It can kill superbugs — but may never get used.
A promising new antibiotic is generating both excitement and despondency. It is the first new chemical class of antibiotic to be found in more than two decades, but experts fear that the hurdles to turning the compound into an effective commercial drug could mean that it ends up collecting dust on a shelf.
The drug, called platensimycin and reported on page 358, kills several of the major drug-resistant bacteria that plague hospitals. Among them are methicillin-resistant Staphyloccocus aureus (MRSA) and bacteria resistant to vancomycin, one of the last lines of antibiotic defence.
Only two other new chemical classes of antibiotic have been discovered and approved for use since the early 1960s: daptomycin and linezolid. Most antibiotics used today were discovered in the 1940s and 1950s, and newer versions have mainly been made by chemically nipping and tucking these compounds. They generally kill bacteria by blocking the production of proteins, DNA or the bacterial cell wall.
Platensimycin has a novel chemical structure and works differently from other commercially available antibiotics by crippling FabF, a bacterial enzyme involved in manufacturing fatty acids. It thus stops bacteria from making the fatty cell membranes they need to grow. Two commercially available antibiotics, triclosan and isoniazid, target another enzyme involved in fatty-acid synthesis, but these do not kill the same array of bacteria.
The researchers at Merck Research Laboratories in Rahway, New Jersey, who discovered platensimycin, did so by reviving and tuning an established strategy. They searched for naturally existing compounds that microbes typically make to kill neighbouring bacteria. This technique originally yielded many potent antibiotics, but was abandoned by many drug companies as the rate of return diminished and has been replaced by chemical methods to generate novel synthetic molecules.
Traditionally, researchers have tested whether a tiny amount of chemical can kill off a circle of bacteria growing on a plate. But by first making the bacteria more vulnerable, the Merck researchers searched for natural products that might have been missed in such conventional assays. They engineered S. aureus bacteria to make less of the FabF enzyme than normal, using a snippet of RNA to block the production of this protein (K. Young et al. Antimicrob. Agents Chemother. 50, 519–526; 2006).
The researchers then tested whether any of 250,000 natural-product extracts could block the growth of the disabled strain — and pulled out platensimycin, a small molecule made by a strain of Streptomyces platensis bacteria in a South African soil sample. “It allowed us to find a needle in a haystack, and something we might have missed with another type of screen,” says Stephen Soisson, one of the lead researchers.
Other scientists are delighted with the new compound, and say it could provoke renewed interest in natural compounds and in attacking the fatty-acid synthesis pathway. “From a scientific point of view it is what you want — a new class against a new target,” says Steven Projan of Wyeth Research in Pearl River, New York.
But “the next steps are fraught with danger”, warns microbiologist Carl Nathan of Weill Medical College of Cornell University in New York. “The obstacles are truly formidable.”
Platensimycin could stumble at one of many scientific, regulatory or financial hurdles. One concern is that it may be unstable in the body, because the research team had to infuse it continuously into mice to rid them of a S. aureus infection. The chemical might need extensive modification to make it more stable, and could prove useless if it has toxic side effects.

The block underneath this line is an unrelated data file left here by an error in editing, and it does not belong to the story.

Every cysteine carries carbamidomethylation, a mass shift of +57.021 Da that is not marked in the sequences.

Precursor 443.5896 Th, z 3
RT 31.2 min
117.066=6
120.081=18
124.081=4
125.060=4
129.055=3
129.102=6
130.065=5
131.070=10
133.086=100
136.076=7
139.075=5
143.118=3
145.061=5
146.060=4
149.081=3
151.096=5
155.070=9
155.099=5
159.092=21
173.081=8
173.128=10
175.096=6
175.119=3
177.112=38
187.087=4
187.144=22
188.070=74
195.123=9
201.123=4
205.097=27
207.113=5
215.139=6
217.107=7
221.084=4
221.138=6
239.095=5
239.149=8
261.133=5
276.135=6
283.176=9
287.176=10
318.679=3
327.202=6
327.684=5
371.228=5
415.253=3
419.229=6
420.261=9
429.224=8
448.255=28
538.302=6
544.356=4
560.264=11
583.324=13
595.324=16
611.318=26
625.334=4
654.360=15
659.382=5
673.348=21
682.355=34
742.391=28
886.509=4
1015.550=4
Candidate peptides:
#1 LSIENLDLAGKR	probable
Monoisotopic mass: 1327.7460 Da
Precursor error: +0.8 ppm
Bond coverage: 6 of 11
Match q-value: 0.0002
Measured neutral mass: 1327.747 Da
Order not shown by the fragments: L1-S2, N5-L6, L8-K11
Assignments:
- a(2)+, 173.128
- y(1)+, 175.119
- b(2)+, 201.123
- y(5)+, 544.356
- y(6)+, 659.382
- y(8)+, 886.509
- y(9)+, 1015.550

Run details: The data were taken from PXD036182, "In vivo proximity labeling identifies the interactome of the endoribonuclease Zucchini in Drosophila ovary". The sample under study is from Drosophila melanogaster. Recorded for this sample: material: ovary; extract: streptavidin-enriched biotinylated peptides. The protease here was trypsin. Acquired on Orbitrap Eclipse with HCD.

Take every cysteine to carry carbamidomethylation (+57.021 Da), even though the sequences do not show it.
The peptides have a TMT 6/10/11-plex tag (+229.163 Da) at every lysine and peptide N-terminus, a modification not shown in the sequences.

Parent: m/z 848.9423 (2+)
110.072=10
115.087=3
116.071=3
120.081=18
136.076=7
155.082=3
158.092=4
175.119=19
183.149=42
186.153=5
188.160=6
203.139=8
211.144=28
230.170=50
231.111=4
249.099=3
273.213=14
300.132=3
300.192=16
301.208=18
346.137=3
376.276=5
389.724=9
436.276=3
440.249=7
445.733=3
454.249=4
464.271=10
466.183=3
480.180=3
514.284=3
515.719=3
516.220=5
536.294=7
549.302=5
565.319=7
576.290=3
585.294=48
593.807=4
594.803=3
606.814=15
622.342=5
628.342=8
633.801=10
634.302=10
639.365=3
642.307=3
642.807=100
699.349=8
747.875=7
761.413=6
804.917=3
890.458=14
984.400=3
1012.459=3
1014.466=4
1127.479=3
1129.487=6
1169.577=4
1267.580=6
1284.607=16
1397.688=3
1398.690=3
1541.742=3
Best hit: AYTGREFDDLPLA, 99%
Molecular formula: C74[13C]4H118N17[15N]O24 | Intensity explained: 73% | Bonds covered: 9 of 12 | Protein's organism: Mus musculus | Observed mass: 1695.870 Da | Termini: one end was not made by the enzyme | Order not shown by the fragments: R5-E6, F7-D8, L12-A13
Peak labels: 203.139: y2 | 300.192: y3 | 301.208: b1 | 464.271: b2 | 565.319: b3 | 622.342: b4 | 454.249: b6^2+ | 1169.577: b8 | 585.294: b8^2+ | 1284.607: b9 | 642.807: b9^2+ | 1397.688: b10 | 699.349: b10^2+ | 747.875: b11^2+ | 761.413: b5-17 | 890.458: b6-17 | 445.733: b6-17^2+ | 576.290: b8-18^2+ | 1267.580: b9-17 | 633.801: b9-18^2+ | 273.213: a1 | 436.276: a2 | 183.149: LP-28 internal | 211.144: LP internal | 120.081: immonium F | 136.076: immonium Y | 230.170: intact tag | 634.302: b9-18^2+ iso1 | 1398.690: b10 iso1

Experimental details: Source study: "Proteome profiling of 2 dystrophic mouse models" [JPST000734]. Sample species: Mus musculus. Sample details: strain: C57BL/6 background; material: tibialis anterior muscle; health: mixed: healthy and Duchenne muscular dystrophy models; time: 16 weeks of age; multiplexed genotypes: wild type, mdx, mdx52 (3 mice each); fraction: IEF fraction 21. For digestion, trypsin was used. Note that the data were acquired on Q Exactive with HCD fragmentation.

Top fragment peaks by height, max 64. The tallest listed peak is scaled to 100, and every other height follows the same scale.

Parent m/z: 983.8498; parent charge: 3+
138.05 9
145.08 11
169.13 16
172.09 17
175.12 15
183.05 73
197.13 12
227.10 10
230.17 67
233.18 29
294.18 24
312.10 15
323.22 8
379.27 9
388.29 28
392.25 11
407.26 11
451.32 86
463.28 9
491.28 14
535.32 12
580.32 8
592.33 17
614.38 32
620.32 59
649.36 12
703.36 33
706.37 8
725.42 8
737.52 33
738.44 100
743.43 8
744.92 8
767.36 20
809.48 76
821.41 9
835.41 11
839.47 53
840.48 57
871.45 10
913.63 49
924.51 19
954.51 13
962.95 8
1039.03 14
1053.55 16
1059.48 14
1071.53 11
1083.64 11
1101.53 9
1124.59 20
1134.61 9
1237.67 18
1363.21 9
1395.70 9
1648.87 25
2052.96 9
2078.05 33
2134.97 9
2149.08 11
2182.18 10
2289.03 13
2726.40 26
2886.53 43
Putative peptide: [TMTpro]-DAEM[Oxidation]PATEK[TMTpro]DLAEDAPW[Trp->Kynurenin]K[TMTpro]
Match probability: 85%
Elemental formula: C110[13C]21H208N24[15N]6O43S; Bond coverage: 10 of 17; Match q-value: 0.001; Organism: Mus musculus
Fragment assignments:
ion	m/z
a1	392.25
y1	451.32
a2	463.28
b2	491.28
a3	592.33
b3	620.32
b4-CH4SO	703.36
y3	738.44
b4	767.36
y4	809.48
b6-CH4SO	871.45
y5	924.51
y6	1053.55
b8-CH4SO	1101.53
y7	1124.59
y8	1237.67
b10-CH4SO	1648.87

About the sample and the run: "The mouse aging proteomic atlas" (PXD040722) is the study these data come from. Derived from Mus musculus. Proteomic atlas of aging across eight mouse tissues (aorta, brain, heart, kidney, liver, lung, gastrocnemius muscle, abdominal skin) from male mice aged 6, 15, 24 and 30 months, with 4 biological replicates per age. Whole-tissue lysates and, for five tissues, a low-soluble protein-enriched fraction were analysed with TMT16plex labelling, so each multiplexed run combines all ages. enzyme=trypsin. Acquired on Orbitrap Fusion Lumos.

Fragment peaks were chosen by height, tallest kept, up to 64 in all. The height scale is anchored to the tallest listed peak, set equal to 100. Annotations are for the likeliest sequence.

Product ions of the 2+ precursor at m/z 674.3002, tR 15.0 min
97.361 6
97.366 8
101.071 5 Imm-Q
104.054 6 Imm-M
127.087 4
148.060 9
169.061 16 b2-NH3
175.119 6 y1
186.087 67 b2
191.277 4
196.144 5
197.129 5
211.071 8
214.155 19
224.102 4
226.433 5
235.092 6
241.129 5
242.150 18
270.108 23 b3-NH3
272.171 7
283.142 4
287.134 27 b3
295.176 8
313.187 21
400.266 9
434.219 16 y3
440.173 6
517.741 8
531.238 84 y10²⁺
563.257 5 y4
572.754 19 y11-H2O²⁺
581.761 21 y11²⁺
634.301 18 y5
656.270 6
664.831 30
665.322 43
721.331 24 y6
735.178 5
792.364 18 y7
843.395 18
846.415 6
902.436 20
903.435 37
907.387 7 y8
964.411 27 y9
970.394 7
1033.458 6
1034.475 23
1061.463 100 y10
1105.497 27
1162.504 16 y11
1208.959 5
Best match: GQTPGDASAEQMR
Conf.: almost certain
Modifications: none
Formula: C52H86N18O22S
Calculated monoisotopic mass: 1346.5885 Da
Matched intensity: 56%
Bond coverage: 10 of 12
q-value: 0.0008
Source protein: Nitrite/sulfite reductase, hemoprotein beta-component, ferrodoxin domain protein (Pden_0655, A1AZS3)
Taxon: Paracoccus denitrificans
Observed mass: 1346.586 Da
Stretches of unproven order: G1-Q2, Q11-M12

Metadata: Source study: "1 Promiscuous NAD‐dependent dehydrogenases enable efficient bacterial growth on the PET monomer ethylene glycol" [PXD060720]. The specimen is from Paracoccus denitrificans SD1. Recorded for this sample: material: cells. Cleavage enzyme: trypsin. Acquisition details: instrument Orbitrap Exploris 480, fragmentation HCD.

Testing antibiotics in clinical trials is also tough and expensive. This is partly because the US Food and Drug Administration (FDA) does not have clear guidelines for approving new antibiotics, says Frank Tally, chief scientific officer of Cubist Pharmaceuticals in Lexington, Massachusetts, which developed daptomycin. Even if platensimycin is approved for human use, it will probably meet the fate of its predecessors, as bacteria rapidly acquire resistance to it. “It might make it to the clinic and then fade because of drug resistance,” Nathan says.
With such a daunting task ahead, some microbiologists fear there is little incentive for Merck to develop the drug. Not only is the process hugely expensive, but the potential market for a new antibiotic — which is often used sparingly and administered for only a week or two — is small. This has prompted many pharmaceutical giants to cut back their antibiotic research programmes in recent years.
The Merck researchers refuse to spell out their plans for platensimycin, although they hint that they are working on it. “We are still in the business of doing antibiotic research, and we wouldn't be if we didn't want to develop our own compounds,” says Sheo Singh, another of Merck's lead researchers.
Several solutions have been proposed to keep new drugs flowing into the clinic as micro-organisms overcome old ones. The Infectious Diseases Society of America proposed an array of regulatory measures in 2004 that might entice drug companies to develop antibiotics, such as revised FDA standards for the approval of antibiotics and tax breaks for work on such drugs (see Nature 431, 892–893; 2004). Some researchers are turning to alternative measures to fight life-threatening bacteria, such as microbe-killing bacteriophage and vaccines.
But many workers still think that novel antibiotics remain the best tried and tested way to combat microbes. They say platensimycin's discovery highlights the fact that compounds are still waiting to be found. “With a paper like this, people might start to reinvest in this area,” Tally says, as it shows that new molecules can be found in well-known sources.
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